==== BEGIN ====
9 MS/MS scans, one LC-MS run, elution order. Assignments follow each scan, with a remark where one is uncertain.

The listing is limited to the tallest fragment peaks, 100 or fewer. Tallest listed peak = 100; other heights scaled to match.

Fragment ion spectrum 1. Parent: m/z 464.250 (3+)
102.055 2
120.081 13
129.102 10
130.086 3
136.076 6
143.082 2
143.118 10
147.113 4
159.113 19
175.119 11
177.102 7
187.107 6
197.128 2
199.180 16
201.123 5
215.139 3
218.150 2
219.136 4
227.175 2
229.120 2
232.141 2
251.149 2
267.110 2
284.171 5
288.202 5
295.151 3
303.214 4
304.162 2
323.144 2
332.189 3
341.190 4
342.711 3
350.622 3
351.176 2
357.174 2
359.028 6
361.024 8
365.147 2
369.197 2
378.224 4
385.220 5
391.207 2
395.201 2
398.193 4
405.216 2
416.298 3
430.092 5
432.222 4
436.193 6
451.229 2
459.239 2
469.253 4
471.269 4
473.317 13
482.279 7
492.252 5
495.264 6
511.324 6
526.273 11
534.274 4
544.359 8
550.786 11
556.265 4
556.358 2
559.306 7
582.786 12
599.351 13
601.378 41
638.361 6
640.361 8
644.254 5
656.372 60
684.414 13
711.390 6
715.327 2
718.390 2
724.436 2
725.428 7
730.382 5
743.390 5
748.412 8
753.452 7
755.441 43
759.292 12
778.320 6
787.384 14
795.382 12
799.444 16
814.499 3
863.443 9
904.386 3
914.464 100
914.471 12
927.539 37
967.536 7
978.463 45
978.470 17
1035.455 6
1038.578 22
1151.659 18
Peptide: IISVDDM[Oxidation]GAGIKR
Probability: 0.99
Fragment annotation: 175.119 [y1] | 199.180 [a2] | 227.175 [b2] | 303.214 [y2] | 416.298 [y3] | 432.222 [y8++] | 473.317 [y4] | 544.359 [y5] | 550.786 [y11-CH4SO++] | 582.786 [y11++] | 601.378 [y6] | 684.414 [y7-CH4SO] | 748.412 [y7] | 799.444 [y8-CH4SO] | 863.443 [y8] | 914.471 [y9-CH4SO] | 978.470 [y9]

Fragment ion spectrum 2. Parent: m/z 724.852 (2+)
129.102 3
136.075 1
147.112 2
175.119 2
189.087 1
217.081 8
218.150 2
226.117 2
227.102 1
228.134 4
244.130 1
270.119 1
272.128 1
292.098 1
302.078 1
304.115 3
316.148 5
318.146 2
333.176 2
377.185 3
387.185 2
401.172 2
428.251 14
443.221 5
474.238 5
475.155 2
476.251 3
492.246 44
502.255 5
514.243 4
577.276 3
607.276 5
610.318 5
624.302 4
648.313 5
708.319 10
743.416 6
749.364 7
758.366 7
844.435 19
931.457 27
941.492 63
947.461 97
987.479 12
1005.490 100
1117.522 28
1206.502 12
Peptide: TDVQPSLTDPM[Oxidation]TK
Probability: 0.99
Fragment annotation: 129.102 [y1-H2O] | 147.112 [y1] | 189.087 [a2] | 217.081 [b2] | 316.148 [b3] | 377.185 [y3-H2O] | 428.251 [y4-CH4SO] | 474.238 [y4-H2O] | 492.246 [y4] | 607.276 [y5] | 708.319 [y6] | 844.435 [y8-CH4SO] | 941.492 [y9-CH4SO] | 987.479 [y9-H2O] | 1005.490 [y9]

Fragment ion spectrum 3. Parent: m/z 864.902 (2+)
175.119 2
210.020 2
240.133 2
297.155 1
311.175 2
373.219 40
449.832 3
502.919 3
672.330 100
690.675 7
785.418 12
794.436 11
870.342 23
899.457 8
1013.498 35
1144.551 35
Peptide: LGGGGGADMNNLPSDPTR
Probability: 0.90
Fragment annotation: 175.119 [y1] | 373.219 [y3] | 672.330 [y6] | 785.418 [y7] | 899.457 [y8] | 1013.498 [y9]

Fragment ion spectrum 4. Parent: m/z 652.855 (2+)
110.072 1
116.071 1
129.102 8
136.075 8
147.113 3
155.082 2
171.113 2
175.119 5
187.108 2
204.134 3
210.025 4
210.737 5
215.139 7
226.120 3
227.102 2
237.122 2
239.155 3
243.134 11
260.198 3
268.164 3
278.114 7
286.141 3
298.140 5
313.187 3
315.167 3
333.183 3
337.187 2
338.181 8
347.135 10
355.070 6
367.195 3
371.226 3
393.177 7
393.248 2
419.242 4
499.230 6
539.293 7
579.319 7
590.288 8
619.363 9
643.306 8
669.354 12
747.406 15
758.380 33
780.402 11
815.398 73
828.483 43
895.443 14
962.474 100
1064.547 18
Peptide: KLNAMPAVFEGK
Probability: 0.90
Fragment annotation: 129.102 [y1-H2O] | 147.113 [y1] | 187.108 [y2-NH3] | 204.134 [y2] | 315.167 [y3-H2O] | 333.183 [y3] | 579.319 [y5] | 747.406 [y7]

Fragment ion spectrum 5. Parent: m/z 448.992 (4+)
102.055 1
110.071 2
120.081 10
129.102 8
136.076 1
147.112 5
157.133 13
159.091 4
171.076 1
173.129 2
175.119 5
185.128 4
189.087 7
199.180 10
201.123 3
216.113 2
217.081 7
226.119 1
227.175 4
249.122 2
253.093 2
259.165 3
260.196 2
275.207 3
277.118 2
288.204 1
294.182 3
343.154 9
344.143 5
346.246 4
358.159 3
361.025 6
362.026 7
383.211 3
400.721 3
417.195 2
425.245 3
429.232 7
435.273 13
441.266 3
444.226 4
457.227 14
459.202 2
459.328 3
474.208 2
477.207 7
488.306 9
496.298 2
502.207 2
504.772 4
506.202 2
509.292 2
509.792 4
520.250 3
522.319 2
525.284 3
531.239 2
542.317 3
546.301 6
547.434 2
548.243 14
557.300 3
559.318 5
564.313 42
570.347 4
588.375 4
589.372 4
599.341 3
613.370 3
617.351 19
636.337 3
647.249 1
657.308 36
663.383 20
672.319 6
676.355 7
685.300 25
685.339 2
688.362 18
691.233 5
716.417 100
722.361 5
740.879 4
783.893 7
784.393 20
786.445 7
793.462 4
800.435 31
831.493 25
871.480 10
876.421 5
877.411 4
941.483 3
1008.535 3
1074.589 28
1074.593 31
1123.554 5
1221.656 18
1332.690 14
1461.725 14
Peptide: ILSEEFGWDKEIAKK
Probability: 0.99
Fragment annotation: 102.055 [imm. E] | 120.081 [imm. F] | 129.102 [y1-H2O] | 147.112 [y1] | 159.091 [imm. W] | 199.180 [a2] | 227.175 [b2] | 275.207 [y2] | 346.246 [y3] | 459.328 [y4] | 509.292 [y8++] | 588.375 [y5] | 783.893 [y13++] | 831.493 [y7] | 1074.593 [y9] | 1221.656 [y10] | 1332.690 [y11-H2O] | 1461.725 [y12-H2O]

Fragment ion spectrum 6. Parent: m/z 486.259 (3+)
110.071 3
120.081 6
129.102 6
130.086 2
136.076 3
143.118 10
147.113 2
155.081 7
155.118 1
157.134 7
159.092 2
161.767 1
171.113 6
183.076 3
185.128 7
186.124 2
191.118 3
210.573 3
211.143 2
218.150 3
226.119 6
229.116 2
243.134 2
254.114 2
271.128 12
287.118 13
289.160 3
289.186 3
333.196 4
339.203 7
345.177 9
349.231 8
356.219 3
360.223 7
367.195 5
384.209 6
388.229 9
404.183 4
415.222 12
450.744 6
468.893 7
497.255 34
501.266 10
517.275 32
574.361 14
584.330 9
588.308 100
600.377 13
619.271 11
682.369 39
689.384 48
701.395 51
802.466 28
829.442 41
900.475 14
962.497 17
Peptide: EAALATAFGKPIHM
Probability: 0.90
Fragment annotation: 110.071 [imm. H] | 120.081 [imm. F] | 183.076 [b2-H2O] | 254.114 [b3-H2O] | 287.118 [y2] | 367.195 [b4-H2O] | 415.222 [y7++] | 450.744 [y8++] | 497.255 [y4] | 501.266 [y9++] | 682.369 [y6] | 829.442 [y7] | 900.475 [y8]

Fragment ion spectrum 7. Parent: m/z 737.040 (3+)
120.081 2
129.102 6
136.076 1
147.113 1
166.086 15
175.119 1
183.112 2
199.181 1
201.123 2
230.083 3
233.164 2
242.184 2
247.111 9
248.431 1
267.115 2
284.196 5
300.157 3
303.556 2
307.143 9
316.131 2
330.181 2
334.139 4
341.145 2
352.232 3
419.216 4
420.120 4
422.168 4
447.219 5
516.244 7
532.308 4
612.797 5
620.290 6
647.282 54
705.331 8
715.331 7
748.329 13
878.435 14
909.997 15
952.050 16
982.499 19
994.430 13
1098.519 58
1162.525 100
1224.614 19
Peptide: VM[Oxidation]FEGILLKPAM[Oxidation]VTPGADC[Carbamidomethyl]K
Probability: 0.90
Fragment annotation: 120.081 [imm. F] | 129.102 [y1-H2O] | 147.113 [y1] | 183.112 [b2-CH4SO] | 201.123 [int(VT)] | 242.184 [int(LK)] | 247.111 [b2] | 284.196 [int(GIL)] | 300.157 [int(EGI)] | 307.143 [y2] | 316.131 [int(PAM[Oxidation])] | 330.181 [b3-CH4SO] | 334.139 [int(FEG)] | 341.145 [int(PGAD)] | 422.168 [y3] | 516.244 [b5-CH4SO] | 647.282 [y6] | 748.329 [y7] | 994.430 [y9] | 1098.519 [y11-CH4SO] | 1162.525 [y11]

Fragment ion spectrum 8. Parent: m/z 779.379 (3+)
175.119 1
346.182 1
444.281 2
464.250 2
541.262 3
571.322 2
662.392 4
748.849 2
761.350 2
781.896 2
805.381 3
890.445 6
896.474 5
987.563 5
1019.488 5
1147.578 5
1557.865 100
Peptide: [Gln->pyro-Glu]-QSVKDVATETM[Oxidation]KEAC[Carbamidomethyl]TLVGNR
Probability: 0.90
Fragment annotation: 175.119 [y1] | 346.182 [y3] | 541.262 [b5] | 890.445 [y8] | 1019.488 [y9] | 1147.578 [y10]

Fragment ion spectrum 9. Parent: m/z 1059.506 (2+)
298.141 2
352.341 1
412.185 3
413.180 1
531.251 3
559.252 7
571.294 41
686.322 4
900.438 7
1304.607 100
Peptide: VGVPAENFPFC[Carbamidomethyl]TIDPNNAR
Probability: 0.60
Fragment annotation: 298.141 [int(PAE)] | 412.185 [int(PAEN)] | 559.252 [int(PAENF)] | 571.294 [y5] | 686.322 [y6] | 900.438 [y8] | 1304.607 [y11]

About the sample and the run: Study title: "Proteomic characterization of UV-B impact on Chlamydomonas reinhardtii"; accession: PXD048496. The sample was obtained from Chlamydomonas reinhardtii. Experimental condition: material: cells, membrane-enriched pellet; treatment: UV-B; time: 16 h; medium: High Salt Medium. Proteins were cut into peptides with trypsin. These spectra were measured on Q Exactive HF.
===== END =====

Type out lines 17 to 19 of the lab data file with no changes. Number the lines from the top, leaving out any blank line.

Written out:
199.180 16
201.123 5
215.139 3